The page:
Poll Reveals Mismatch Between Ed Tech and the Public

The annual Phi Delta Kappa poll, conducted with Gallup, delivered some bad news for advocates of education technology – about a quarter of respondents are against further investment in school technology.

Despite constant pleas from school leaders and teachers for more technology in the classroom – and for more funding to support it – the public appears to be less sympathetic to doling out tech dollars than in years past.

They're also not crazy about expanding distance learning options, as ~60% are not in favor of such a model. It seems that the public is most interested in combining tech innovations with the traditional classroom environment.

At Education Week's Digital Education blog, Ian Quillen writes that online education advocates who clamor for lifting restrictions to allow for more innovation just don't seem to have the public's support. PDK's own language seems to back this up; the poll summary reads that, "Americans appear to believe that schools already have made important investments in computer technology for instructional purposes."

That said, 91% of respondents thought that students need internet access in school, with about 3 in 4 believing that access to computer technology is important. Just over half think that technology access is important for a student's academic success.

Half of all surveyed said that e-books were appropriate for middle schoolers, while about 25% said e-books should be used by elementary kids. 2 in 3 supported their use in high schools, with men being more supportive of e-book use than women.

Almost half of respondents were in favor of having a high-quality instructor deliver lessons over the internet instead of having a lower-quality teacher present in a traditional classroom.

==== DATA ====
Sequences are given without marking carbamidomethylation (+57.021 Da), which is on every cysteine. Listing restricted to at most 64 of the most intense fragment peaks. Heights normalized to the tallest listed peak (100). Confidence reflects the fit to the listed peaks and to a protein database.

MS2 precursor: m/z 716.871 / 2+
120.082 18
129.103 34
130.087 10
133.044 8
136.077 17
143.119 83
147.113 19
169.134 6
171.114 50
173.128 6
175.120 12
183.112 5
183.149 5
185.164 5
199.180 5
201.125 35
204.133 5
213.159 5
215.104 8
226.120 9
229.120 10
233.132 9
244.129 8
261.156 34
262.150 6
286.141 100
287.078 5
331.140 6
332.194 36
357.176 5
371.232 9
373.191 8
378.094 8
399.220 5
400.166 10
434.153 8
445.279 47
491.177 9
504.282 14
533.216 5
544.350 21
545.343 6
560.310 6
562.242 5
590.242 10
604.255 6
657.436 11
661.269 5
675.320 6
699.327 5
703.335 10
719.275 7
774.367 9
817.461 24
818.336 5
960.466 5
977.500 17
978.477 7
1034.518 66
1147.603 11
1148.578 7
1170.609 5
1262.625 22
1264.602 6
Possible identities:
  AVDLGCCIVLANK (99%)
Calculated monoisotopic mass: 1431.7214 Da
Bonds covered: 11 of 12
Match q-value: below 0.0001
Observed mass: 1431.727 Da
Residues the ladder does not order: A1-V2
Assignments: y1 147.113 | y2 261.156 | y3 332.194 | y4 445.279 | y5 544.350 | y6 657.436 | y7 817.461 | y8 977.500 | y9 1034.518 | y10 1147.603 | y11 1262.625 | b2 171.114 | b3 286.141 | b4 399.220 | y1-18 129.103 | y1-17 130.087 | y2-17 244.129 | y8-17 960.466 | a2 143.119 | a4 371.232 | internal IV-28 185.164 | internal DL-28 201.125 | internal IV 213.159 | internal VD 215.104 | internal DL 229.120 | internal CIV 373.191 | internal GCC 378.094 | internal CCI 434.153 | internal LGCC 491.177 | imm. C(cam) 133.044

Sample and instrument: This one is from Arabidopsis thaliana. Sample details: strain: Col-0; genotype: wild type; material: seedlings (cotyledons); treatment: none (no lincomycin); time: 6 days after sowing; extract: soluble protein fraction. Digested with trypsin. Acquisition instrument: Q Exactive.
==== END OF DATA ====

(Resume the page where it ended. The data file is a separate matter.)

The Center for Public Education writes that the poll results suggest that Americans are ‘vested' in public school education.

Matthew Tabor

Matthew Tabor

Matthew is a prolific, independent voice in the national education debate. He is a tireless advocate for high academic standards from pre-K through graduate school, fiscal sense and personal responsibility. He values parents’ and families’ rights and believes in accountability for teachers, administrators, politicians and all taxpayer-funded education entities. With a unique background that includes work in higher education, executive recruiting, professional sport and government, Matthew has consulted on new media and communication strategies for a broad range of clients. He writes the blog “Education for the Aughts” at www.matthewktabor.com , has contributed to National Journal’s ‘Expert’ blog for Education , and interacts with the education community on Twitter and Google+.
09 6, 2011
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